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October 14, 2015 | 1st Cheshvan 5776

A Day In the Life VI

February 16, 2003
Marc Rosenstein

Another rainy day! We may have lots of other problems, but at least this is a rainy winter - well above average so far. It is uncomfortable at times, and the constant wetness makes it impossible to do anything about the mildew spot growing in the upstairs hallway, or the weed-overgrown garden, but I'm not complaining. The dog and I manage to get in our morning walk during a let-up, and I notice with satisfaction that the channels I dug yesterday in the mud next to the sidewalk have allowed the rain to wash mud off of, instead of on to, the path leading to our hostel (after a weekend group tracked mud all over the carpets in the clubroom...).

Check emails, work on workplan for our educational staff.

Meet with R., a Galilee Fellow, to discuss our proposal to set up a two-month program for kids with time to burn between high school and army: study, volunteer service, communal living. Unfortunately, we will need to do quite a bit of work before we get the answer to our grant request.

It is now the depths of the off-season in the Galilee, and the "situation" and the uncertainty about the Second Gulf War have eliminated any potential customers in our hostel, so the workers are all on "vacation." But this week we have two rooms of guests from Tel Aviv, workers doing a project nearby, so I take out their garbage and change their towels; and while I'm at it, pick up the disposable diapers that the dogs have pulled from the garbage and scattered on the lawn.

Meet with our marketing director to discuss whether to continue our expensive experiment of advertising our catering services on the local radio station; we leave it open pending further thought (is it worth it? can we afford it?).

Drive to the bank in Karmiel, where I have been summoned by our "personal banker," as our overdraft is at an unacceptable level. We discuss a number of options, none of them satisfactory or realistic. It finally dawns on me that maybe things really are not going to get better for tourism after... the elections, the winter, the war, Pesach [choose one].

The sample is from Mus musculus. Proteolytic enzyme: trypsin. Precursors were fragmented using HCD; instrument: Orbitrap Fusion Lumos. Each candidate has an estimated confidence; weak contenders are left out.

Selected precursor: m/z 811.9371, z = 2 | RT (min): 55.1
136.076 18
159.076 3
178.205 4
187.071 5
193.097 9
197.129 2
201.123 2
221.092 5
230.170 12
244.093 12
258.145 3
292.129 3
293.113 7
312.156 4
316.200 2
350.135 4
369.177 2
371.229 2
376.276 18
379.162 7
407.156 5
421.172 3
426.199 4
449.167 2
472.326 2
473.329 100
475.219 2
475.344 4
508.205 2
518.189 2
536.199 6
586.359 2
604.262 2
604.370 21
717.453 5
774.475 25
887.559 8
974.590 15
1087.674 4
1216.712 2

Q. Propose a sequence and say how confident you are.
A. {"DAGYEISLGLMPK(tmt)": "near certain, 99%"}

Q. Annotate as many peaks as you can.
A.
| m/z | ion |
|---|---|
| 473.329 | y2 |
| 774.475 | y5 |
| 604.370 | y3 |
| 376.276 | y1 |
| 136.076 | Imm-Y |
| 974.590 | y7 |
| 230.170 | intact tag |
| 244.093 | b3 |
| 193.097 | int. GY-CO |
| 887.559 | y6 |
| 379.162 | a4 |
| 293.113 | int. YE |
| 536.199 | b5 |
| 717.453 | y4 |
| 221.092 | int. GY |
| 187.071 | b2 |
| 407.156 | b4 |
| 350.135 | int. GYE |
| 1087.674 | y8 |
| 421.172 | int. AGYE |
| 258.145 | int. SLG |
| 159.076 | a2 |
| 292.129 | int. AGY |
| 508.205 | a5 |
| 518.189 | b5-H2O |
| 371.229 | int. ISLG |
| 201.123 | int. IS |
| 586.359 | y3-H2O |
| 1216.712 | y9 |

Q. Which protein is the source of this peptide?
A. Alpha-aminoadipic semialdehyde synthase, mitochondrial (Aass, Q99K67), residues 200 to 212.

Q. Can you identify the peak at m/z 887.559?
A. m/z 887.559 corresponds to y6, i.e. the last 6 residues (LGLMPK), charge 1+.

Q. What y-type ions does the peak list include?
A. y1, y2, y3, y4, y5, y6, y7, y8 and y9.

Answer a few calls, get my things together and make a quick sandwich to eat en route, and set off for Tiberias, between rain squalls, and only get lost once looking for the absorption center in Tiberias.

Board a bus with 35 kids from the UK and North America, here on the Young Judea year course. I am to do a program on "settlement," sponsored for them by the JNF. Their affect is not promising, but you never know. We drive back across the Galilee, which is absolutely magnificent at this season; howling squalls alternate with bright sunshine, on a vista of cows contentedly grazing on lush green meadows. The kids are pretty self-absorbed, but I am having a great time looking out the window. We drive up to a roadside overlook above Karmiel during a period of sunshine, and I line the kids up at the railing and explain the human mosaic spread out below us in the Bet Hakerem valley. Some show interest; others are too busy being cold. In a few minutes we are at Shorashim doing coffee and cookies, which they really seem to appreciate.

We do "Utopia Now," a simulation of building a community. This is a fairly standard values clarification-type exercise, not original, but it always works like magic; working in groups of six, they are to choose their communal values and design institutions consonant with them; they really get "into" it, and listen attentively as I intersperse real-life stories from the history of Shorashim. I had been told that I had until 4:45, but at around 4:00 their counselor informs me that we have to leave for Tiberias by 4:15. Then, at 4:15, the kids all want a brief tour of Shorashim, and nobody seems too upset by a 15 minute delay. Many of the kids come up to thank me, and I am pleased that all the way home the two boys behind me are having a thoughtful conversation about how Israel should be Jewish.

As we arrive in Tiberias in a downpour, the young Druze security guard asks me if he can jump start his car from mine. I figure that providing the electricity is enough of a contribution, so I sit in my car, dry, while he braves the weather to make the connection.

I arrive at Nigun, the Orthodox/non-Orthodox study group I attend at Oranim College, in time for a discussion of an essay on Talmud by Emanuel Levinas. This group is the first time in my education that I have encountered Levinas, and I find his ideas appealing, though today I have trouble concentrating.

Home, dinner with Tami.

Walk back up to the dining room to shut down the heat and lights and lock up, after the biweekly meeting of our "Jewish-Arab women's circle" (About 30 participants, half and half).

And so to bed.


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